We have so much love for this intricate and disturbed book it's hard to simply write a few lines about it.  An amazing layered story, a review of an analysis of a film shot in a house where the inside dimensions are slightly larger than the outside measurements. To say ghost story is to miss the point.  To get distracted by the sexual antics is only natural, but you must stay on course.  Typographical madness unlike anything you've seen before. You think Wired gets some strange page layouts?  They're writing in crayon compared to Z's work.

 Read it and be forever changed.



Necronomicon - by the mad Arab

Amazing.  The worlds most evil book, in paperback.  Mentioned in worried voices in H.P. Lovecraft stories, as well as many other literary venues, this is the one, true, book of the dead.  At the very least, you want this laying around open on your desk at work when your boss comes in to talk about your last review...

Read the on-line reviews on this one.  We'll say no more.



Snow Crash - Neil Stephenson

Yeah, the whole cyberpunk literary movement is kind of past it's prime, but this is one book that still stands out and refreshes with almost every paragraph. From its insights on the evolution of economies and corporations, to the eventual use of cyberspace (here The Metaverse) we can start to see just how ON Stephenson was when he wrote this more than a decade ago.  It gets points for its sense of humor as well.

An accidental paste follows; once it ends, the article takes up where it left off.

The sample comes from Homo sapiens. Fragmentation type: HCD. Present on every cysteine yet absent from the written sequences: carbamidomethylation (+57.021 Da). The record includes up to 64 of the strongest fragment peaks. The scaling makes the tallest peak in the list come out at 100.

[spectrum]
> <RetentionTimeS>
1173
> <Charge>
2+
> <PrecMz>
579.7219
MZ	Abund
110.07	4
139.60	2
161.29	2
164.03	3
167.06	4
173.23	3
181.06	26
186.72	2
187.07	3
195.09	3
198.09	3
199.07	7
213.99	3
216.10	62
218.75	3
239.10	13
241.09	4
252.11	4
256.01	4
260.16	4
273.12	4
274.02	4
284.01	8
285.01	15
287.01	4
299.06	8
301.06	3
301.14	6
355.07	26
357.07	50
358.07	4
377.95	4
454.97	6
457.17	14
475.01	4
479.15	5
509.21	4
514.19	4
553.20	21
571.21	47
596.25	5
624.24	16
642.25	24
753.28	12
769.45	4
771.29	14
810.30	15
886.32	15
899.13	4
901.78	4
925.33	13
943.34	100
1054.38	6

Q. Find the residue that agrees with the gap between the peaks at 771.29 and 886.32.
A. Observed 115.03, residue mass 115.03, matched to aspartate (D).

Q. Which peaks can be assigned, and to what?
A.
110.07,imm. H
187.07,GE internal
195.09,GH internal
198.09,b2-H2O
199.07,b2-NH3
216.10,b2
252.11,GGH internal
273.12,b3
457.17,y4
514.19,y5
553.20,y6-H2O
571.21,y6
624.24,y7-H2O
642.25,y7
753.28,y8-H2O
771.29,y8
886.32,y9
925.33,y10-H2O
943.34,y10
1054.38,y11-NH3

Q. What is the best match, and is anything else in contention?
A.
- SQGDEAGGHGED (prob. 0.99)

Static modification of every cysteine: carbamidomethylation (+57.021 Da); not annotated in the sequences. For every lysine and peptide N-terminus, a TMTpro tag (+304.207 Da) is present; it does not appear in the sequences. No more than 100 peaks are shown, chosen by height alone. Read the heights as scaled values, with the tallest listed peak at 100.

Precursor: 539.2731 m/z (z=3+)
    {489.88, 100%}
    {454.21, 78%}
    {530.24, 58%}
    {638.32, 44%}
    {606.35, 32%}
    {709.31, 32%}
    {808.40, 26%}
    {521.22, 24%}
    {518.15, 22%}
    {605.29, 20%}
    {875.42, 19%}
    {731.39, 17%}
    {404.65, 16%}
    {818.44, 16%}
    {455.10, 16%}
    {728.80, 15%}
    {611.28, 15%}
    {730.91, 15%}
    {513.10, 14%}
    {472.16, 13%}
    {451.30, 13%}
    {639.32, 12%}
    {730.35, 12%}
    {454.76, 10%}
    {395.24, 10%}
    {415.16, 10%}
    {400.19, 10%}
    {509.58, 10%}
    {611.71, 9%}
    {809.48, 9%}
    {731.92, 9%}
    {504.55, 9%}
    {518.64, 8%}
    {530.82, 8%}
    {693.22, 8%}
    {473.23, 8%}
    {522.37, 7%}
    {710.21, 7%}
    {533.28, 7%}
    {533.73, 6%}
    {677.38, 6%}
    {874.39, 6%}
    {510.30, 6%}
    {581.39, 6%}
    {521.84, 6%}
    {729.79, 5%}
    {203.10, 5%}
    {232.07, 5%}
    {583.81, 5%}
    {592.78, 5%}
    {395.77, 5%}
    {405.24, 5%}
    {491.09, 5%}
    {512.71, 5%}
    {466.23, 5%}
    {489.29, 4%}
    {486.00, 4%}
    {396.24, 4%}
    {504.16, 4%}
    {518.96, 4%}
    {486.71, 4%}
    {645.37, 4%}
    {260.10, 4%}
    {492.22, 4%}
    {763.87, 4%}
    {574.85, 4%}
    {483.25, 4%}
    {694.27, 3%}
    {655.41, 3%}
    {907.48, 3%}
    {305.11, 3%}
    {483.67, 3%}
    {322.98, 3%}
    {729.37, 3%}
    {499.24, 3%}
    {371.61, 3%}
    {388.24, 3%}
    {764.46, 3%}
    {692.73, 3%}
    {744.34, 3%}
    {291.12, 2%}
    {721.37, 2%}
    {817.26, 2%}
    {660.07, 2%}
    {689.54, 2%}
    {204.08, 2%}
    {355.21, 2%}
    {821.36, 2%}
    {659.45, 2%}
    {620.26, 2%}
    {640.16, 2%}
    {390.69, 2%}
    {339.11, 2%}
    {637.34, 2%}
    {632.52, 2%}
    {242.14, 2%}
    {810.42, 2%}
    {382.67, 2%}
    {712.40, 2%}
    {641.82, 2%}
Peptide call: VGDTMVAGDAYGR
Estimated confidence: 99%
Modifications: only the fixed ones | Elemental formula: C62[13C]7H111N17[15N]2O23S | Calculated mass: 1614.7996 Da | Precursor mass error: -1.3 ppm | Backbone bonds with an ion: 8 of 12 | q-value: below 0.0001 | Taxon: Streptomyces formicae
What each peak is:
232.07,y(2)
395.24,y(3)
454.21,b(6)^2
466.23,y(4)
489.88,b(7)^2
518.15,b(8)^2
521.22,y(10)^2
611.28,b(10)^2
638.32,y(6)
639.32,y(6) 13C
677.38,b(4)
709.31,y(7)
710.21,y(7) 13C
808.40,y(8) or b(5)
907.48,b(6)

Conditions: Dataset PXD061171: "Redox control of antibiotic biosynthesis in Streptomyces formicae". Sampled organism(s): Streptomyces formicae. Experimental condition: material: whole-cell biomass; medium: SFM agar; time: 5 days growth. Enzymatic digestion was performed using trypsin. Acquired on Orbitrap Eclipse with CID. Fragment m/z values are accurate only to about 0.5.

The Final Programme - Michael Moorcock

OK, totally unfair, but we love this book.  It's simply not available.  If Amazon has any used, you can find them via this link.

First of the Jerry Cornelius' odyssey of stories.  An assassin, drug addict, rocker, spy, jack of all... well, we gush. JC makes Bowie look like Pat Boone. Moorcock's stories are an amazing matrix of interconnected characters, worlds, themes, and cosmic jokes.  From Elric to Jerry, the man has created an amazing multiverse of ambivalent heroes and likeable villains. This book is the root. Shame about that out of print bit...



Tarnsman of Gor - John Norman

In the early 1970s young boys were combing bookstore bookshelves for  more stories like Edgar Rice Burroughs wrote, or the Conan series, but the whole Science Fiction/Fantasy marketing machine hadn't taken off yet so there was only a few things available.  One of these was The GOR series.  With covers looking like the best of Conan and Tarzan, it was easy to see these boys toting new adventures home with them.

What their parents didn't know was that these were thin sword and sorcery plots painted over some of the best bondage and discipline tales that have ever hit paperback.  Oh, weren't those interesting times!

But someone is buying them.  The series is still going on today, with over two dozen titles in all!



Ship of Fools - Richard Paul Russo

Russo is always original.  Here he gives us the story of a civilization on a starship, searching for some place to set down and perhaps eek out a way of life. The universe has turned out to be a very barren and lonely place, and the crew seem destined to live out their lives in this odd society.  The hero, a tragically disfigured and misshapen young man, makes the best of the decaying and decadent world in which he finds himself.  Of course, things get very weird when they encounter a silent artifact of alien life. 



Zen Speaks - Tsai Chih Chung

Face it, you've always wanted to be a Zen Master, but who has the time?